United States District Court, E.D. Michigan, Southern Division
R. Grand United States Magistrate Judge.
OPINION AND ORDER DENYING DEFENDANT'S MOTION FOR
NEW TRIAL 
Gershwin A. Drain United States District Court Judge.
October 13, 2016, a jury found Michael Taylor Gardner
(“Defendant”) guilty of sex trafficking of a
minor; sex trafficking using force, fraud, coercion, or any
combination of such means; and production of child
pornography. See Dkt. No. 77. Defendant filed a
Motion for a New Trial on November 2, 2016. Dkt. No. 81.
motion is fully briefed. The Court originally scheduled a
hearing on Defendant's pending motion. After reviewing
the parties' submissions, the Court concludes that a
hearing is not necessary and that the Motion for New Trial
can be properly decided on the papers. See Local
reasons stated below, Defendant's Motion for a New Trial
Rule of Criminal Procedure 33 provides that a court
“may vacate any judgment and grant a new trial if the
interest of justice so requires.” Fed. R. Crim. P.
33(a). “The decision to grant or deny a motion for new
trial rests within the district court's sound
discretion.” United States v. Seago, 930 F.2d
482, 488 (6th Cir. 1991). “The defendant bears the
burden of proving the need for a new trial and such motions
should be granted sparingly and with caution.”
United States v. Turner, 995 F.2d 1357, 1364 (6th
motion, Defendant argues that the Court decided the Motion to
Suppress and Motions in Limine incorrectly, but has chosen to
reserve arguments on these motions for appeal. Dkt. No. 81,
p. 2 (Pg. ID No. 721). As to issues that arose during the
course of the trial, Defendant makes two arguments for why a
new trial is necessary. First, Defendant argues that the
Court's decision that neither party could engage in
recross examination infringed on his rights under the
Confrontation Clause. Second, Defendant asserts that the
Court erred in allowing rebuttal testimony of Orin King and
denying Defendant surrebuttal. For the reasons discussed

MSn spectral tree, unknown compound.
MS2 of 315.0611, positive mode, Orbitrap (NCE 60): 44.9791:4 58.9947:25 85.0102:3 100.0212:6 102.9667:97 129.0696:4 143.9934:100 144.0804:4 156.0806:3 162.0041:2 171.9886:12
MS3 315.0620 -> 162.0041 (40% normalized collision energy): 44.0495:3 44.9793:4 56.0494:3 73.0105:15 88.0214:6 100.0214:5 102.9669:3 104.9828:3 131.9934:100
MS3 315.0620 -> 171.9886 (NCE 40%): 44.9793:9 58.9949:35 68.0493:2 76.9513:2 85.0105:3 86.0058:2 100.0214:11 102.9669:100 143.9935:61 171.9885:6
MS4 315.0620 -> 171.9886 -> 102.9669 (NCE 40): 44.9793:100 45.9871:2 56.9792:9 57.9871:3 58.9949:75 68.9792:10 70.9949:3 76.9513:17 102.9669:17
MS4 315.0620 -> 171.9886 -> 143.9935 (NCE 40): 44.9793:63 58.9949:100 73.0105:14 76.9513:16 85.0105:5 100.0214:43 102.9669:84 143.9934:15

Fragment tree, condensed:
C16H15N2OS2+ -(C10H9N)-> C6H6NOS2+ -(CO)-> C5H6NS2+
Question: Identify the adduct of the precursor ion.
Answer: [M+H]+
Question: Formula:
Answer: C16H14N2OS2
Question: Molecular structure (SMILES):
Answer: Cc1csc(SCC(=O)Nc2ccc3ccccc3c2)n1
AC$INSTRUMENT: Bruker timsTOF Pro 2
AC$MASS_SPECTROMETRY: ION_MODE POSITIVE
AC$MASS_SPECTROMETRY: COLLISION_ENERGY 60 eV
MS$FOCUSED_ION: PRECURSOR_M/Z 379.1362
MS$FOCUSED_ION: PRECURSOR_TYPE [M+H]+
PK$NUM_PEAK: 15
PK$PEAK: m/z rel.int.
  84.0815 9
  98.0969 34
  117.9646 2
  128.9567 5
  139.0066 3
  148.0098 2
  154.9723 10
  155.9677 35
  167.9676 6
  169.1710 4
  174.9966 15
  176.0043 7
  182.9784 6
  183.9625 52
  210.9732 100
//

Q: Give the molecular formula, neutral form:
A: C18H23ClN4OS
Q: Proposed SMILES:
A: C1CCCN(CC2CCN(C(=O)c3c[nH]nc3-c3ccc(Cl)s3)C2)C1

below, the Court will DENY Defendant's Motion.
Denial of Opportunity to Recross Examine Witnesses
Defendant asserts that the Court's refusal to allow
either party to recross examine witnesses violated his Sixth
Amendment rights. Dkt. No. 81, pp. 4-8 (Pg. ID No. 723-27).
Defendant does not specify what new information the
Government elicited on redirect from any witnesses that
of a witness is a matter of right.” Alford v.
United States, 282 U.S. 687, 691 (1931). However, this
right is not absolute. United States v. Beverly, 369
F.3d 516, 535 (6th Cir. 2004). The Sixth Circuit vests the
district court with broad discretion regarding the scope of
cross-examination. Id. “Trial judges retain
wide latitude ‘to impose reasonable limits on such
cross-examination based on concerns about, among other
things, harassment, prejudice, confusion of the issues, the
witness' safety, or interrogation that is repetitive or
only marginally relevant.' ” United States v.
Blakeney, 942 F.2d 1001, 1022 (6th Cir. 1991) (quoting
Delaware v. Van Arsdall, 475 U.S. 673, 679 (1986)).
Accordingly, the Sixth Amendment does not grant a criminal
defendant absolute control over cross-examination. Dorsey
v. Parke, 872 F.2d 163, 166 (6th Cir. 1989).
Sixth Circuit has “permitted district courts to curtail
or even to deny recross-examination if the government elicits
no new matters on redirect examination.” United
States v. Payne, 437 F.3d 540, 548 (6th Cir. 2006);
see alsoUnited States v. Odom, 13 F.3d
949, 957 (6th Cir. 1994) (finding a trial court's
limitation on recross-examination was not an abuse of
discretion); United States v. Dabelko, 952 F.2d 404
(6th Cir. ...